Deron Williams is reportedly seeking a buyout from his contract with the Nets with the hopes of joining his hometown Dallas Mavericks, according to a report from Marc Stein of ESPN.com.
“It’s 60 to 70 percent that [Williams] winds up in Dallas,” one source told ESPN.com.
The positives to a buyout are crystal clear. Cutting ties with Williams would signify the end of a failed era in Brooklyn, one they’re already trying to move past. The 31-year-old point guard has declined sharply since leaving the Utah Jazz for Brooklyn, finishing last year shooting a career-low 38.7 percent from the field. The Nets have been better with Williams on the floor than off the floor throughout Williams’s tenure, but he’s been unable to lead them beyond the first round of the playoffs more than once in a weak Eastern Conference, and the Nets would likely value cap flexibility over the declining Williams going forward.
For Williams, it’s a chance to start fresh in his hometown after an injury-riddled and confidence-addled tenure with the Nets. The Mavericks also recently signed Wesley Matthews, a former teammate of Williams’s in Utah.
But it would also leave the Nets stuck. If the Nets simply bought out Williams, their next starter would be Jarrett Jack, who had one of the league’s worst plus-minus figures last season, Steve Blake, a 35-year-old backup, and Shane Larkin, who’s averaged fewer than five assists per 36 minutes in his career. A buyout would still leave the Nets without cap space to sign anyone above the minimum.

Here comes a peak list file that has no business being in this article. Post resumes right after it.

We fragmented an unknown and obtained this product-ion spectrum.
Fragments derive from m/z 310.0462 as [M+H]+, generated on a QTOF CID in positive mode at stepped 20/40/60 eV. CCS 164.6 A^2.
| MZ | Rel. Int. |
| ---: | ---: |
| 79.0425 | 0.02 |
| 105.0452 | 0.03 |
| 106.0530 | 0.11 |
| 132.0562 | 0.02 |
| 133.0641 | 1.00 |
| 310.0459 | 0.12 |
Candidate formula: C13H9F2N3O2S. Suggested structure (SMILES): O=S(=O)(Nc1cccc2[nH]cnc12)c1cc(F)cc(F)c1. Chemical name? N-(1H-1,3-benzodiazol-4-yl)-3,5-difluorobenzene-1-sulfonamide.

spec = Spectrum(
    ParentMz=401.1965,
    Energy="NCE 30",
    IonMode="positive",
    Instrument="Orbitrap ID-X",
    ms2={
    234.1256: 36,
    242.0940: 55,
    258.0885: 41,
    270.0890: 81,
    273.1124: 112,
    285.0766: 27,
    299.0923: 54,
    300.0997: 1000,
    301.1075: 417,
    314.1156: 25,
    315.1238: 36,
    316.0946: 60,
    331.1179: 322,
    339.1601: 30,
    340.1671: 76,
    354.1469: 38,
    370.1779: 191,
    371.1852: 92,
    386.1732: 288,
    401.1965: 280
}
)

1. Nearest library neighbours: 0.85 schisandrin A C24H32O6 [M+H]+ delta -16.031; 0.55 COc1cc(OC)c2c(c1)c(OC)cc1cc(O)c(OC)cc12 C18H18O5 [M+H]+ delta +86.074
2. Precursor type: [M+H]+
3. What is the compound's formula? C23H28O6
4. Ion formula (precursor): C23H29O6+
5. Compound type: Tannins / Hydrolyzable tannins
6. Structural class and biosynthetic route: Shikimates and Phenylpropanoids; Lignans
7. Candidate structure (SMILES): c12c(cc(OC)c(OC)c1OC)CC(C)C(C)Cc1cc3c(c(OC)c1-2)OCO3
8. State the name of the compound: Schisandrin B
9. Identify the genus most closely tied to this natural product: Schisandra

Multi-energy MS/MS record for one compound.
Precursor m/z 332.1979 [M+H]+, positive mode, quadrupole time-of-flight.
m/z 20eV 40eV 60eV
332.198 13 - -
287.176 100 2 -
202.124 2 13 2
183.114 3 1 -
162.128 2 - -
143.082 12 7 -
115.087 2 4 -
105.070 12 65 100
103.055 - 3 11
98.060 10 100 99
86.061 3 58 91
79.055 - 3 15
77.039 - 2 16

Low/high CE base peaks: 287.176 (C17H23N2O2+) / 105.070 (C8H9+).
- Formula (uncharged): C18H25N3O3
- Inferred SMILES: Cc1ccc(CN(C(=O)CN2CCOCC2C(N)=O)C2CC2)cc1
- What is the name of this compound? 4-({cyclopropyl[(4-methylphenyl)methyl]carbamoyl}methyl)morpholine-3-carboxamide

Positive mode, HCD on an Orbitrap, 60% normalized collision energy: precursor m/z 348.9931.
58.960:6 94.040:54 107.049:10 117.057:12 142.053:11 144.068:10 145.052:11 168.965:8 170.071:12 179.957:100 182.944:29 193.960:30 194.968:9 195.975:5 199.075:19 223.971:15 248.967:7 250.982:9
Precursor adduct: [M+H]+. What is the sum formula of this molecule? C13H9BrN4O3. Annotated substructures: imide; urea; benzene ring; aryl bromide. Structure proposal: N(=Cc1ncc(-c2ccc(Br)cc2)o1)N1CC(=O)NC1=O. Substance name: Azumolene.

Williams declined to speak with reporters on the last day of the season, and both management and player seem amenable to a breakup. He has said in the past (fairly) that he does not feel like a New Yorker.
Williams has $43 million remaining on his contract over the next two years, and Brooklyn management is desperately trying to reduce payroll by finding a destination for him or Joe Johnson. Billy King has previously said using the “stretch” provision on Williams’s deal — which would “stretch” the value of the contract over five years and reduce the year-by-year payroll hit — is not an option, but the Nets could conceivably stretch out the terms of a buyout, which would help them get under the luxury tax.
The Mavericks recently struck out in their pursuit of DeAndre Jordan, after Jordan committed to the Mavericks and then balked five days later, deciding to return to the Los Angeles Clippers. Losing out on Jordan leaves the team with cap space, but the team wants to sign Williams to a new contract rather than take on his old one, according to the report. Williams would also have a “trade kicker” that takes effect this offseason, though he could elect to waive it for the right trade.
The Mavericks were the other major suitor for Williams when he was a free agent in 2012, but Williams elected to sign a five-year maximum contract with the Nets over a four-year deal with a slightly smaller annual salary. Mavericks owner Mark Cuban also did not attend the meeting between Williams & the Mavericks.